DPRK rejects S. Korean blame over warship sinking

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The Democratic People's Republic of Korea (DPRK) has rejected South Korea's claim that Pyongyang was responsible for warship Cheonan's sinking, saying it will send a verification team to Seoul.

South Korean naval ship, the Cheonan, sinks near South Korea's Baeknyeong Island, close to DPRK, in the western waters on Saturday, March 27, 2010. [Xinhua]

South Korean naval ship, the Cheonan, sinks near South Korea's Baeknyeong Island, close to DPRK, in the western waters on Saturday, March 27, 2010. [Xinhua] 

The DPRK has rejected the claim that its torpedo released by a submarine sank the South Korean warship in March. The country's National Defense Commission said it will dispatch inspectors to South Korea to verify the claim announced by a multinational team of investigators.

The investigators concluded early Thursday that the South Korean navy warship was torpedoed by a DPRK submarine and the torpedo was manufactured in the DPRK.

The group of civilian and military experts said the 1,200-ton warship Cheonan went sunk as a result of an "external underwater explosion" caused by a torpedo fired by a DPRK submarine, resulting in one of the worst peacetime casualties in the country's naval history.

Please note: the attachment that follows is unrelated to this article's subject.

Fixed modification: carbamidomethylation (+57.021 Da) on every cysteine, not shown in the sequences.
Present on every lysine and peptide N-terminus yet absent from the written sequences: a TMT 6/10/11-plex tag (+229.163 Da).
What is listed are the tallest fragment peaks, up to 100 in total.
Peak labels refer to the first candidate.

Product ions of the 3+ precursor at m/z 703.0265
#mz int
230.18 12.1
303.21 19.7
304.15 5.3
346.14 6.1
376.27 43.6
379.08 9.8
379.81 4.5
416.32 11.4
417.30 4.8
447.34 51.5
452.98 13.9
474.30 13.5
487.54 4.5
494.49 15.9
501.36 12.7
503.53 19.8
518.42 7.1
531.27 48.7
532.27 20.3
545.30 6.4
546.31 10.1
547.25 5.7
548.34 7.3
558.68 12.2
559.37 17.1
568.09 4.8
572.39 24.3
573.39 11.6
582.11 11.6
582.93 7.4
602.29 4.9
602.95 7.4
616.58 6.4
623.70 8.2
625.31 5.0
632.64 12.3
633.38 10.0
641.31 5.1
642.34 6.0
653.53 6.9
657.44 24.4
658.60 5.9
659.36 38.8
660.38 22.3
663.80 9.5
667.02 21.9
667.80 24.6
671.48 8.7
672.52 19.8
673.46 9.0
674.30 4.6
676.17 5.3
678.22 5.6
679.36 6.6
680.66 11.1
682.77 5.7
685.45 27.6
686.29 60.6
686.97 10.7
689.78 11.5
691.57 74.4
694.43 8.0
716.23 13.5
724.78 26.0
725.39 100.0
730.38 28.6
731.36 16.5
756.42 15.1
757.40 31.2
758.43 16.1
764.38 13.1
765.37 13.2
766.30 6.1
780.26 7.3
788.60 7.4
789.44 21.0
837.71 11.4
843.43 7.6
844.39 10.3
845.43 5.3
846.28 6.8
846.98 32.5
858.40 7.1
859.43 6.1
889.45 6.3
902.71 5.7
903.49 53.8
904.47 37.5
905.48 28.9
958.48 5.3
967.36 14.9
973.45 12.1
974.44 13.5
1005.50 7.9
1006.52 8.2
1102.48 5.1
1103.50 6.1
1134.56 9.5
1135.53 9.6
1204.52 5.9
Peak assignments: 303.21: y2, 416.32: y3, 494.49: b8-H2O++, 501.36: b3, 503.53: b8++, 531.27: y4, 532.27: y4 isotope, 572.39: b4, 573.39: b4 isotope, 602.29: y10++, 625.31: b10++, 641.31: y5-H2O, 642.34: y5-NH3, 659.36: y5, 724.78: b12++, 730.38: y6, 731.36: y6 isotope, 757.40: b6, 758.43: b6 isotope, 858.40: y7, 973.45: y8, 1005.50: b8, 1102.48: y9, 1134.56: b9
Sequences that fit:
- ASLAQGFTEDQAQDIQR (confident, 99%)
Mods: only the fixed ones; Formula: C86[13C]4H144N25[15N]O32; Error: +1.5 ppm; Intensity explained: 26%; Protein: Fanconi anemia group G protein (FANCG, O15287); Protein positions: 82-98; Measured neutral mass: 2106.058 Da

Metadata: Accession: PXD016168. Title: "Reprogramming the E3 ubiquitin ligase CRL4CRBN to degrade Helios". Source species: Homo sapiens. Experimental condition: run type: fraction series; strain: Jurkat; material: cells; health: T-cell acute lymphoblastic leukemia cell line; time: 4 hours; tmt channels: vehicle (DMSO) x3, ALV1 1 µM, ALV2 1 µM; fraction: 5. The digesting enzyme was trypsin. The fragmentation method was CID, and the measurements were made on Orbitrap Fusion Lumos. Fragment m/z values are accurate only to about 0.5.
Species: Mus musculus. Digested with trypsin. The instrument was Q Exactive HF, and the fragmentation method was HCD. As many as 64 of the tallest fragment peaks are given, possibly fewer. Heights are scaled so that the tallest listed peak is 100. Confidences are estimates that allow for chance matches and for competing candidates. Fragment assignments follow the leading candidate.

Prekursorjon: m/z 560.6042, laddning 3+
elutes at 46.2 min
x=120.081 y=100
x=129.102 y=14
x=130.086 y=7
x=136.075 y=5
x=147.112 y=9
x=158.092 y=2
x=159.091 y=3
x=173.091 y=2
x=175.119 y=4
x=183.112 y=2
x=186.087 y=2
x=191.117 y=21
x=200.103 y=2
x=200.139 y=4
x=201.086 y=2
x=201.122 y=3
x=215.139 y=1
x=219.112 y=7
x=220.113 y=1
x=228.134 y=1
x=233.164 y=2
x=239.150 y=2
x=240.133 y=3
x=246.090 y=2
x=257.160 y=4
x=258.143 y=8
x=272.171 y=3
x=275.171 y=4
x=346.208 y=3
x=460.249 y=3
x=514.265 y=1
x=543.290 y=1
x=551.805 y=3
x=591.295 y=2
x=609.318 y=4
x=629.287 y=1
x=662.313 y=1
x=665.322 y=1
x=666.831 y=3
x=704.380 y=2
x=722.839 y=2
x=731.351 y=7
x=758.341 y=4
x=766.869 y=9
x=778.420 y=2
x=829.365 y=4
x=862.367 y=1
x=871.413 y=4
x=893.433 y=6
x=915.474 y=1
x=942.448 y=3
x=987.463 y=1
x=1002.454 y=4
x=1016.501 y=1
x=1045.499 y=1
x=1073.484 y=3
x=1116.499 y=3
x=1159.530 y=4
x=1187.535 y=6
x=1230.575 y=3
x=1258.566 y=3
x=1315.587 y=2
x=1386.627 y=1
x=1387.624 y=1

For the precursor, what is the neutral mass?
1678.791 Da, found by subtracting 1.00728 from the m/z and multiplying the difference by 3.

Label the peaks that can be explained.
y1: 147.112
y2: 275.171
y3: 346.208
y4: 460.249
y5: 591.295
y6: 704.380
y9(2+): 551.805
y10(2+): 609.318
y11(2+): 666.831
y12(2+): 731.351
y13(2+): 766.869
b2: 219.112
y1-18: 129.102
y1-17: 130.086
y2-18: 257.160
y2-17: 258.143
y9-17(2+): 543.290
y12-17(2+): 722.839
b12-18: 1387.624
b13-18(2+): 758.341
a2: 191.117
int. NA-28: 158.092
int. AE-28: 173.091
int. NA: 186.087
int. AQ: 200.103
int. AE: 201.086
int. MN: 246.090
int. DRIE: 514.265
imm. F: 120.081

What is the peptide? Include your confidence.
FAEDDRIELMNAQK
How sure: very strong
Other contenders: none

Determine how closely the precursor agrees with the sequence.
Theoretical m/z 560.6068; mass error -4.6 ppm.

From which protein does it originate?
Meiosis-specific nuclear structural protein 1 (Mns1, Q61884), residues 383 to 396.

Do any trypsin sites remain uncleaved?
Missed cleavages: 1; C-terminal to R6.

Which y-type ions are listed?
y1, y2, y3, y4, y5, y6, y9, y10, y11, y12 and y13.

"The evidence points overwhelmingly to the conclusion that the torpedo was fired by a North Korean (DPRK) submarine. There is no other plausible explanation," they said in a statement.

The statement said the joint civilian-military investigation group (JIG) assessed that "a strong underwater explosion generated by the detonation of a homing torpedo below and to the left of the gas turbine room" caused Cheonan to split apart and sink.

The statement said, the propulsion parts, including propulsion motor with propellers and a steering section that have been collected from the site of the sinking, matched in size and shape with the specifications on the drawing presented in introductory materials provided to foreign countries by the DPRK for export purposes.

The marking in Hangul (Korean words), which reads "1 ben," or No.1 in English, found inside the end of the propulsion section, is consistent with the marking of a previously obtained the DPRK torpedo, it said, adding that this evidence allowed the JIG to confirm that the recovered parts were made in the DPRK.

President Lee Myung-bak has vowed to take "firm measure" against the DPRK over the sinking of its warship.

"(We) will take firm measures against North Korea and make it admit its wrongdoings through strong international cooperation," Lee told Australian Prime Minister Kevin Rudd in phone talks.

The DPRK has denied its involvement in the accident in April.

On Wednesday, DPRK's Committee for the Peaceful Reunification of Korea released a statement accusing South Korea of taking advantage of the sinking of its warship to push north-south relations to a catastrophe.

In the statement, the committee said the campaign against the DPRK launched by South Korea after the accident reached the height of its confrontation and war moves.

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